There are a few other things you should know about Patrick. He takes in his nieces and nephews who don’t have anyone to care for them. One of his nephews is my son, Martin, who Patrick rescued from the streets when Martin was a very young child. Another interesting fact about Patrick is that his father was a chief, but when his father became a Christian, he renounced his chiefdom because being chief meant preserving practices he no longer agreed with, like witchcraft and polygamy. So Patrick’s family doesn’t receive any of the benefits of being in the lineage of the chief because they have chosen to live as Christians, even though that means missing out on many privileges.
Needless to say, I’ve learned quite a lot from Patrick, but for our purposes I’ll stick to some things I’ve learned specifically about the Acoli language. The Acoli language doesn’t have the letters h, q, s, x or z. They also have a letter that makes the “ng” sound that looks like an n with a tail. My keyboard won’t type it.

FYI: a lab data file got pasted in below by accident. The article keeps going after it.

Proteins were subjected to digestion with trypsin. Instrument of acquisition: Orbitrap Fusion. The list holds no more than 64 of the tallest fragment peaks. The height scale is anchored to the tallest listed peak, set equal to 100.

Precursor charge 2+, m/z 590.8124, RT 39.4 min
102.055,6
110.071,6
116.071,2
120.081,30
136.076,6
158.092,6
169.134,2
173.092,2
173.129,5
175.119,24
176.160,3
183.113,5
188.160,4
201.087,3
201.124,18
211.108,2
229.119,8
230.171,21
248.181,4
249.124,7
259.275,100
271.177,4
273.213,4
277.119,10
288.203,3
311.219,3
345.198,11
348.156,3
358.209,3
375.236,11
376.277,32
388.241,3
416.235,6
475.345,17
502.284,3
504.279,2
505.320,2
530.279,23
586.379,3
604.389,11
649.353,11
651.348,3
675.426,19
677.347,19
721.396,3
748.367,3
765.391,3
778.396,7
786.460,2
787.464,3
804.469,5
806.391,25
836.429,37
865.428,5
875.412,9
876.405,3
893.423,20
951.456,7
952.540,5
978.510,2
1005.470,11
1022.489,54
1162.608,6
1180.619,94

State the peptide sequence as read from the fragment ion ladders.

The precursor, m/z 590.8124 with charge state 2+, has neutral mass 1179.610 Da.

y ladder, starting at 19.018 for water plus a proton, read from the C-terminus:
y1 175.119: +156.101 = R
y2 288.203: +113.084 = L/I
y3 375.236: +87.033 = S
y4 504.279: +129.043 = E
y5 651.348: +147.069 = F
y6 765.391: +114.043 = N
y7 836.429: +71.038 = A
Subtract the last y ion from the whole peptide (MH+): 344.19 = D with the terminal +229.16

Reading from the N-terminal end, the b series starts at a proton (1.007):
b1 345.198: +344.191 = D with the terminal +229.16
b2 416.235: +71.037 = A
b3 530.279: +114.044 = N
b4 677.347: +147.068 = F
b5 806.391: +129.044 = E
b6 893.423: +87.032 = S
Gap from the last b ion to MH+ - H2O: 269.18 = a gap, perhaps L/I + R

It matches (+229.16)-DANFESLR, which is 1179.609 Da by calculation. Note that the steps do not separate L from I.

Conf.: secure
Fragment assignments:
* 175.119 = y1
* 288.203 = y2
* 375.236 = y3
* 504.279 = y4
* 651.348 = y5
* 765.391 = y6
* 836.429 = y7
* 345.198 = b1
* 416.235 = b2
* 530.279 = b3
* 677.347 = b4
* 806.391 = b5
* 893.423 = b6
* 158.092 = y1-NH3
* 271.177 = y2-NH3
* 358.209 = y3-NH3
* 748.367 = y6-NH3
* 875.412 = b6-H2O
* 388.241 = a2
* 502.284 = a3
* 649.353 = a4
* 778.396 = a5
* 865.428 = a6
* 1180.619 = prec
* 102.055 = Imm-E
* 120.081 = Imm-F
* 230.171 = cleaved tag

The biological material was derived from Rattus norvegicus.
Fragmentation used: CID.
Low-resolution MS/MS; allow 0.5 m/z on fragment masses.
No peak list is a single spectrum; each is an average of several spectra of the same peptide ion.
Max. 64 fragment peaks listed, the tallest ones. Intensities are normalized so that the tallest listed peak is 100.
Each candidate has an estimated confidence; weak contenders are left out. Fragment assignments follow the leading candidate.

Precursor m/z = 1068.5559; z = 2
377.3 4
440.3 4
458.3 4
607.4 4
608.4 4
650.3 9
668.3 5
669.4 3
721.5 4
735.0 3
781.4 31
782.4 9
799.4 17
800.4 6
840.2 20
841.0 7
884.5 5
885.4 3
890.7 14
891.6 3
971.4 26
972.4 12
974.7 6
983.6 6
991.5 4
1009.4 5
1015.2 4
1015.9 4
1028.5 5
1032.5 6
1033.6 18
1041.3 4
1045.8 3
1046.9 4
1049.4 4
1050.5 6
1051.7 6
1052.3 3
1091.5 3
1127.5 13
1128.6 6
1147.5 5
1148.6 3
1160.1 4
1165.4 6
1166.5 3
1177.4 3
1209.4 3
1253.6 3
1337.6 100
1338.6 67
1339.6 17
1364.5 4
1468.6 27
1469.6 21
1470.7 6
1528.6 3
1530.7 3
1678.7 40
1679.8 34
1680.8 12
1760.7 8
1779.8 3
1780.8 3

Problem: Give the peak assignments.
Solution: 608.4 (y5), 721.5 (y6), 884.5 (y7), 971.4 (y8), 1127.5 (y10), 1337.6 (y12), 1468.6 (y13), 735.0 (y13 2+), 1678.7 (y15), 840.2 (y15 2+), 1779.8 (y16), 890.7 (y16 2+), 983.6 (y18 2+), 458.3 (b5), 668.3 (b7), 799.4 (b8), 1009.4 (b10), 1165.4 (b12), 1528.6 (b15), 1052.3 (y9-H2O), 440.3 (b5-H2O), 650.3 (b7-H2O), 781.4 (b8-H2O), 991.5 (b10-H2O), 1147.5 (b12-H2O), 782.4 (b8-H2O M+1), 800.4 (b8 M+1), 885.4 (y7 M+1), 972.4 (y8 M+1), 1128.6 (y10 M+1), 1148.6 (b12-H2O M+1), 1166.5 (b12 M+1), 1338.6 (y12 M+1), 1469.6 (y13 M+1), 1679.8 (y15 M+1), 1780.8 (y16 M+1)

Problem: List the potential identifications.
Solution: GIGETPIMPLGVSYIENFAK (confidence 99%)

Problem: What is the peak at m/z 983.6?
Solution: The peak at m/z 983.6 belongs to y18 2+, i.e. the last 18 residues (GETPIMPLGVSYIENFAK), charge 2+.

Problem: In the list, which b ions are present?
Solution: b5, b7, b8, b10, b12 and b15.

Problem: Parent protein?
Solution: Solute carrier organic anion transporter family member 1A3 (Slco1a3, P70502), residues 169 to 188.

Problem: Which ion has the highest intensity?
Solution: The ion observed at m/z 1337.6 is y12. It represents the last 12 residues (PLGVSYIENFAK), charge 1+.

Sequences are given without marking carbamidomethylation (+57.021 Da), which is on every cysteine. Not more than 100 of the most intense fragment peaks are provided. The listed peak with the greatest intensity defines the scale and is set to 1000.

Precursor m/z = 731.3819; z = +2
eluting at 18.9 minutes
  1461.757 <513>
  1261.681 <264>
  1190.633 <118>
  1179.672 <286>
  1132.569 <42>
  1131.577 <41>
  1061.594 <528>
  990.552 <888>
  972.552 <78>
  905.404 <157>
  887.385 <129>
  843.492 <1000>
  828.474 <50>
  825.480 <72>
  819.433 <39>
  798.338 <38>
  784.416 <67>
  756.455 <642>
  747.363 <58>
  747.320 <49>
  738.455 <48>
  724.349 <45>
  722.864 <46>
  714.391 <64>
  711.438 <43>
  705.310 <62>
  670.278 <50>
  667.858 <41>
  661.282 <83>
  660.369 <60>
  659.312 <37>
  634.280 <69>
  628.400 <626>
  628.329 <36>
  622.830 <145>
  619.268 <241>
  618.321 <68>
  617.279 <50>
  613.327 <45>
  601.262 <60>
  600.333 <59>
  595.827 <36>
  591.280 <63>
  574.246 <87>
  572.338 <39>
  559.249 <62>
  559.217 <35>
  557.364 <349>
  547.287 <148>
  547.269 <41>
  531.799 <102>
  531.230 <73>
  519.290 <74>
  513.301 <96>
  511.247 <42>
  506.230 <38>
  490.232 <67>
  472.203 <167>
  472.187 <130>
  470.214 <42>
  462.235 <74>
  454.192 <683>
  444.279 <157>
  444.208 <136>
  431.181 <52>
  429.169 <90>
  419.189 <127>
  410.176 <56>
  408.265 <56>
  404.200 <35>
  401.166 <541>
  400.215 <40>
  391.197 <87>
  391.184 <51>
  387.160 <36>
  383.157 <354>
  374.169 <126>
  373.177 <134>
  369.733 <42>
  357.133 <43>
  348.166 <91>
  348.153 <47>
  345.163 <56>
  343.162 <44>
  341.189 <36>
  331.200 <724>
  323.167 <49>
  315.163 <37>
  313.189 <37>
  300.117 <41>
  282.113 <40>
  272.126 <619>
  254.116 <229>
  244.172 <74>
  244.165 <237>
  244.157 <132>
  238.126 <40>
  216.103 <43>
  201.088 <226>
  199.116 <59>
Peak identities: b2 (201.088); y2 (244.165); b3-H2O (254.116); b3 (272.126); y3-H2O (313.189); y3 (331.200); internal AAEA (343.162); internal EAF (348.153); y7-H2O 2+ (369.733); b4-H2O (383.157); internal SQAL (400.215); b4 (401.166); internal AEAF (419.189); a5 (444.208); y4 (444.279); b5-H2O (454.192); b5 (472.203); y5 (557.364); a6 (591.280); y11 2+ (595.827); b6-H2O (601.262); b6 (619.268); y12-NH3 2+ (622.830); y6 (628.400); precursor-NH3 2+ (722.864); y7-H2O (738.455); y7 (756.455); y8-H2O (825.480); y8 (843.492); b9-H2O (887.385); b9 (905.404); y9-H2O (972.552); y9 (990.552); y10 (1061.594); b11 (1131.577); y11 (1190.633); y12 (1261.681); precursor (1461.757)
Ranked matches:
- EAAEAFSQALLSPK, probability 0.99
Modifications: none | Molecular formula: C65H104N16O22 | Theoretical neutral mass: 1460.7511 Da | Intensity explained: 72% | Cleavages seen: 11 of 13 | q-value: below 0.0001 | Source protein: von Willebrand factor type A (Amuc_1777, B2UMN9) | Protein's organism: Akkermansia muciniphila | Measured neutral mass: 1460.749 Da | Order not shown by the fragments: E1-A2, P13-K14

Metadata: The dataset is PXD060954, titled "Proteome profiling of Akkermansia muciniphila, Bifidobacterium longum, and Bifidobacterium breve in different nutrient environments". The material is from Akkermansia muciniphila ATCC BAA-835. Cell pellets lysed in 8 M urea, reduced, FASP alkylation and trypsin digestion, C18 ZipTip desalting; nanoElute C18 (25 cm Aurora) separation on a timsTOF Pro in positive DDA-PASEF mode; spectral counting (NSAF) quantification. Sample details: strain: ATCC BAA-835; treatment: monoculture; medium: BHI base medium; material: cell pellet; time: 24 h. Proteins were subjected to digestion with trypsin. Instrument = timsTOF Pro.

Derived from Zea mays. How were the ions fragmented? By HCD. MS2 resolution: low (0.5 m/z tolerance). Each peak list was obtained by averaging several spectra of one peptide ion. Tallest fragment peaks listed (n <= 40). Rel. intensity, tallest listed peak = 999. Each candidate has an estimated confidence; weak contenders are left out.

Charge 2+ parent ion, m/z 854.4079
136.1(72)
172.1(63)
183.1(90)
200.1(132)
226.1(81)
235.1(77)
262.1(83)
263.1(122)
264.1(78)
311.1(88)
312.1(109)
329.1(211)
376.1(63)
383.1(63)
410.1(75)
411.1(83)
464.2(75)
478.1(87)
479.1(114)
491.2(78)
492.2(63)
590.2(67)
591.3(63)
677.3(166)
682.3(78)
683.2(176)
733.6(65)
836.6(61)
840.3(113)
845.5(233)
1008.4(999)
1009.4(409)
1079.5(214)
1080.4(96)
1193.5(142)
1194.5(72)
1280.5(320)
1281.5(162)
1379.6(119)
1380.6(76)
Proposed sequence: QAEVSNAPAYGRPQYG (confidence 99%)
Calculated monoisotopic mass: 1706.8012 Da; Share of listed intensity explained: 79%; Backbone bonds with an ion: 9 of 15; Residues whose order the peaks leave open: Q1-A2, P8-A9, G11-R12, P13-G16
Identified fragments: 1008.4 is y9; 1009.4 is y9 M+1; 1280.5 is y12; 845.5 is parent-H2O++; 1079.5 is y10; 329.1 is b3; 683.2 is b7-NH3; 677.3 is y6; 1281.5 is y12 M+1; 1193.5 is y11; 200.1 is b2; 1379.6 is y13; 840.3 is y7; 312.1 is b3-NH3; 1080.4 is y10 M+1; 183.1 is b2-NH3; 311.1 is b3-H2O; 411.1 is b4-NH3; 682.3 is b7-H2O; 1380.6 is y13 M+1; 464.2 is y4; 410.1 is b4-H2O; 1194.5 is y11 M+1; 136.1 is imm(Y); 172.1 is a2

Learning and conjugating verbs is the toughest thing for me so far. Pwonyo, one of my favorite verbs, means to teach. Leko means to dream. Ngwech means to ride a bicycle. And perhaps the hardest one of all for me, both to say and learn to do, is ling mot, meaning to be quiet and still.
In addition to learning verbs and the alphabet, I can now name body parts. The funniest one I’ve learned so far is “dog” meaning mouth. My mouth often gets me in trouble so I like the idea of being able to call it bad dog. Dog arach means “My mouth is bad.” It figures that would be one of the first sentences I’d learn.
Perhaps the greatest thing I’ve learned is that when the Acoli people speak of their feelings, they don’t speak of the heart, they speak of the liver.
Sweet Vigilantes of Kindness, it’s because of you that Ivan, Lillian, Opiyo Chris, Denis, Lydia, Emmanuel, and William’s young cousins get the privilege of being educated.
It’s with all sincerity and profound gratitude that I say to you, “Amari i wi cwinya.” I love you from the bottom of my liver.